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What Can Small Churches Learn From Big Chicken?

Meredith Mahon Morris September 8, 2015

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What can small churches learn from big chicken? They could learn a lot if they’d listen.

Chicken is big business. Approximately 8.6 billion chickens were processed in 2013 alone and plenty of competitors are after a piece of the market. 

A lot of people cook good chicken, but few sell it as well as Chick-Fil-A. They’ve built their company on servant leadership. They train employees to use simple tools to help them connect with customers and create the best experience.

Chick-Fil-A makes their mark in the chicken business with good food and great customer service delivered by a well-trained staff. The company spends as much as two weeks training each cashier. That’s a lot of time spent teaching someone to push a few buttons on a register.

But, Chick-Fil-A knows that the people at the register don’t just push buttons they reach people, so the company trains all employees on how to treat others well. Here are a few of the things the company covers in their training and expect their team members to do with every single customer.

The Core Four

Create Eye Contact. Be the first to establish eye contact. This lets your guests know that you are ready and willing to begin serving them.

Share a Smile. Smiling faces are more welcoming than scowls or blank stares.  Smiles let people know you’re glad to see them.

Speak with an Enthusiastic Tone. Tone makes a difference. People pay attention to how we say things. Positive tones transmit positive emotions and make our days better.

Stay Connected. Make small talk. Ask questions. Let the guests you are serving know that they are your priority.

The L.A.S.T. Model

Chick-fil-a teaches their employees to use the L.A.S.T. model when dealing with customer complaints.

Listen—Use active listening skills and let the customer share their problem with you.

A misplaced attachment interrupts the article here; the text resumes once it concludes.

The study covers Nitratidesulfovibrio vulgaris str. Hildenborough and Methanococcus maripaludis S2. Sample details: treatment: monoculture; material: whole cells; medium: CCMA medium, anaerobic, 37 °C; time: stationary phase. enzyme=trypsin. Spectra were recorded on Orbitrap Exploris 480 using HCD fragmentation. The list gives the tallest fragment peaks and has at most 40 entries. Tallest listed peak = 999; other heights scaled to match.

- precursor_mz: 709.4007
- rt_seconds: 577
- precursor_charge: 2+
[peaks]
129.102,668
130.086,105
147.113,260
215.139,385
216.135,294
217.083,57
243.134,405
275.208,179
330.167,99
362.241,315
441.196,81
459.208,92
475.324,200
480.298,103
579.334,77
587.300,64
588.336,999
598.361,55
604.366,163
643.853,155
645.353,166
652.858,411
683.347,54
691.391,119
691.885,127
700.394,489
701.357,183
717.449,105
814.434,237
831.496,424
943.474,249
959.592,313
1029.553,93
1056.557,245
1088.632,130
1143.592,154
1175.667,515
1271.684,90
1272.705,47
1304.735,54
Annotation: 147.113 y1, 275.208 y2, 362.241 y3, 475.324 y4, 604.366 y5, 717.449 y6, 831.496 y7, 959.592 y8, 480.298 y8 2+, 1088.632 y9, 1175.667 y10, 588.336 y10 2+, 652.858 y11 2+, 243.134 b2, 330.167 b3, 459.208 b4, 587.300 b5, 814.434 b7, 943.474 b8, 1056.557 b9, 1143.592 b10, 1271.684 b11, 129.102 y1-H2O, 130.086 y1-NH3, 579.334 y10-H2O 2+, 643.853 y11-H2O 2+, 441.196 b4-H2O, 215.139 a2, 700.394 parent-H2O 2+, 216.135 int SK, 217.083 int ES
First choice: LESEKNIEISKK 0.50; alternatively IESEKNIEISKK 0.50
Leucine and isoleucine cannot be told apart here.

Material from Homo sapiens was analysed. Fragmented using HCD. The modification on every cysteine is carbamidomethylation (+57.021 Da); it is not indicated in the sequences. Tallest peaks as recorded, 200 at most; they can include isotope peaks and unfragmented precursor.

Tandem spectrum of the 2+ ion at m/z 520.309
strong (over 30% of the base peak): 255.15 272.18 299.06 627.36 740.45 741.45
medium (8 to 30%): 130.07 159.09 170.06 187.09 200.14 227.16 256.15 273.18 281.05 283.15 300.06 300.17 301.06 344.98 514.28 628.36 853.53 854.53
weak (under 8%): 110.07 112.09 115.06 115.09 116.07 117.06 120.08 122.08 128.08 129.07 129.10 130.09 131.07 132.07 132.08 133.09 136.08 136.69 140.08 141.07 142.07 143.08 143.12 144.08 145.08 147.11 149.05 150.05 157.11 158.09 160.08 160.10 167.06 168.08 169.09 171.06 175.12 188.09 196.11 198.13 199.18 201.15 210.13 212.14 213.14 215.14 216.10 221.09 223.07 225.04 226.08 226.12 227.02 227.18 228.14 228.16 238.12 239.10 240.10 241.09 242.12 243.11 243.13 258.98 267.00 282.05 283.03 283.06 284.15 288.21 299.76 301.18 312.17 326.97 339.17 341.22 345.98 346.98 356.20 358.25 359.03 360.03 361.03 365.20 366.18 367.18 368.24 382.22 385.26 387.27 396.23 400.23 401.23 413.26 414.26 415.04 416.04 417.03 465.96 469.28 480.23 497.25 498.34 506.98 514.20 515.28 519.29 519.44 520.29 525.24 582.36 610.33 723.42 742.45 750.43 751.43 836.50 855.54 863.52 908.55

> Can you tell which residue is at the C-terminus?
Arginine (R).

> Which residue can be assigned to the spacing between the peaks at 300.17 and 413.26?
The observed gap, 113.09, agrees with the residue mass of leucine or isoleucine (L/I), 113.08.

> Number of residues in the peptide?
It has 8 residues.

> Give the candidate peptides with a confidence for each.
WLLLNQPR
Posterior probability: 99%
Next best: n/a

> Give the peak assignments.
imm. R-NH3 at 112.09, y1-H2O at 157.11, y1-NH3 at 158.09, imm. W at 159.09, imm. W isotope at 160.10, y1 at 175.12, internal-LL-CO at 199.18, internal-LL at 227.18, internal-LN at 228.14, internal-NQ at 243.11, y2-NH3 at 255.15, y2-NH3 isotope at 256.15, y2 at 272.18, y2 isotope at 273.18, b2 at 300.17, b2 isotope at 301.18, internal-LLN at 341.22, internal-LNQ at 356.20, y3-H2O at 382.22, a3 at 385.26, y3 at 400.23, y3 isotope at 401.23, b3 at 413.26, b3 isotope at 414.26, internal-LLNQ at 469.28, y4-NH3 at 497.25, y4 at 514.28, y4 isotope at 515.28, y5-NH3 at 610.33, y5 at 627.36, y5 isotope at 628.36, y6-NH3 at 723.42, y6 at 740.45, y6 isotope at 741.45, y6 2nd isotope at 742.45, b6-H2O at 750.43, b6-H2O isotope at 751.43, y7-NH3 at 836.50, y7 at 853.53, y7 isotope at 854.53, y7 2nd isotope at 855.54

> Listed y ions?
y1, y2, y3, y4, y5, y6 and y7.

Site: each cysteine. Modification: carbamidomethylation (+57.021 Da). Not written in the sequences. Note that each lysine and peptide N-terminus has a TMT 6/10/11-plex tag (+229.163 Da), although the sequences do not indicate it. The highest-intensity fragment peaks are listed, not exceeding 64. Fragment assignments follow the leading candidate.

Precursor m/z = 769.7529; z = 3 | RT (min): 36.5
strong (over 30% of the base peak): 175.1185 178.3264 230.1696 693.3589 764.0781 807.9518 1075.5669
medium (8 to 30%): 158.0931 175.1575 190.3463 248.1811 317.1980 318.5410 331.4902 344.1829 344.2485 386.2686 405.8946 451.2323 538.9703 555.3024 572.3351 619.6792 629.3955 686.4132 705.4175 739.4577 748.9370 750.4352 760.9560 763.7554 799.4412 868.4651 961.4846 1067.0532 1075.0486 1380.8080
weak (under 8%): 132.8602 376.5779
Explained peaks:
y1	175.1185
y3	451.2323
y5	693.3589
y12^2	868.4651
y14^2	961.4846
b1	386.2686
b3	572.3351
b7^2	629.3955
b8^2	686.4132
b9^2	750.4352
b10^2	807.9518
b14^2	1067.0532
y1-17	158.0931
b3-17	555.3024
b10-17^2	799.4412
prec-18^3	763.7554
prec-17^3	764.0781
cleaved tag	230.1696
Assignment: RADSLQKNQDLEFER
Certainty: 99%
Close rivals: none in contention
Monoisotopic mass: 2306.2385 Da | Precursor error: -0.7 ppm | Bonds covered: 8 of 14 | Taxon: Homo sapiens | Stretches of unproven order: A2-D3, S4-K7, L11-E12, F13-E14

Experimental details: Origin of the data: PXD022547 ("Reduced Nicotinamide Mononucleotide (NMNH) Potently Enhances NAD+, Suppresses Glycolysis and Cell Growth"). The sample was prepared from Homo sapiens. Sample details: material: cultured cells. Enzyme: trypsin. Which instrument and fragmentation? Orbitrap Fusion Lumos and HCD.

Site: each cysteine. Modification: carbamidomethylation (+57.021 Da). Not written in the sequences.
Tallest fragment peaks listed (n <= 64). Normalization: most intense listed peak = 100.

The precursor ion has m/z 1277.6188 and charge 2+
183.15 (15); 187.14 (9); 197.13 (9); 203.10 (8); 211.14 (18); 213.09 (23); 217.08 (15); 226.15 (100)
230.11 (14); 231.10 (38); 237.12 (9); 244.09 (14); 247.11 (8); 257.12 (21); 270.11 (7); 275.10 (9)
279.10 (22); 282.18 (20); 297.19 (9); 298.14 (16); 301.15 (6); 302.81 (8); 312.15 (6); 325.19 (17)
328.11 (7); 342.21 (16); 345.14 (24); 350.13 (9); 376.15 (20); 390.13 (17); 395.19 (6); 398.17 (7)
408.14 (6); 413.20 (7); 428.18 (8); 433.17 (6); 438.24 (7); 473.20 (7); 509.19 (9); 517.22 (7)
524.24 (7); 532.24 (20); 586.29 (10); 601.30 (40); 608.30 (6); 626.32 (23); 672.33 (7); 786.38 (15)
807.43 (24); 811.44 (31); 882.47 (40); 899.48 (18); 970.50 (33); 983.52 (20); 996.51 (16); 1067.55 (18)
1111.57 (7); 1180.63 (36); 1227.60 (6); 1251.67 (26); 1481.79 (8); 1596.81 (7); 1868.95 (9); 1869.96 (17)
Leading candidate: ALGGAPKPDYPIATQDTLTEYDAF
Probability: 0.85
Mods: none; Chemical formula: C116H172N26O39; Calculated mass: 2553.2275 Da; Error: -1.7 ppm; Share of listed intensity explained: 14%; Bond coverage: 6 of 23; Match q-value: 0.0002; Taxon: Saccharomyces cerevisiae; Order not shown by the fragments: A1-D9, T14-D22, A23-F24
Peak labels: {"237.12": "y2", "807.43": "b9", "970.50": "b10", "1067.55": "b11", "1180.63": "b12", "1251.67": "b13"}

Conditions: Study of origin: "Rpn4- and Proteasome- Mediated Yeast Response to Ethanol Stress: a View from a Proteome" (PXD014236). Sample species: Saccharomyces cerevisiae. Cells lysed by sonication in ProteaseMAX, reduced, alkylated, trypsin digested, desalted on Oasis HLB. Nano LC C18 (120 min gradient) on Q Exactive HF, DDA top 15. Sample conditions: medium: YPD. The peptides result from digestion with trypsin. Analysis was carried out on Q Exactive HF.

Apologize— Take responsibility if you’ve made a mistake. If you’ve done nothing wrong, you can still say something like, “I’m sorry you had to go through that” or “I’m sorry that made you feel that way.”

Solve— Fix the problem. If the nuggets are cold, get them hot nuggets. If the bathroom is dirty, clean it. Solving problems communicates care and concern for others. But make sure to do this “after” you’ve listened and apologized regarding their concerns.

Thank—Thank them for bringing the concern to your attention. They could have just left mad, but they gave you an opportunity to make things right and serve them better.

We are dedicated to helping churches serve others well. We think that if doing these things can help chicken taste better they can also make your church better.

Here are some ways you can incorporate these models into your ministry.

  1. Don’t just hand someone a stack of bulletins and make them a greeter. Train people to greet others and make them feel welcome. Teach your people to make eye contact and smile. Teach them the art of non-awkward small talk.
  2. When a someone visits your church, they are your guest. Treat them well. You have the responsibility to approach them because it’s your house, not theirs.
  3. Listen to people. We can get so carried away teaching and preaching that we forget to sit and listen to the people who fill our churches. Listening, like teaching, is a skill that helps us connect with people so that we can better identify with and connect with them.
  4. Don’t ignore complaints. Pastors and church leaders hear complaints as much (if not more) as anyone else. We all need to best equipped to handle them. Think of each complaint not as a nuisance, but as an opportunity to serve others better.
  5. Solve problems. We can’t fix everything, but we should do what we can do. Our churches should be clean, our children should be safe and our parking lot shouldn’t be dangerous. Don’t put off fixing things until tomorrow that can be fixed today.

What are some other simple ways your church can serve others?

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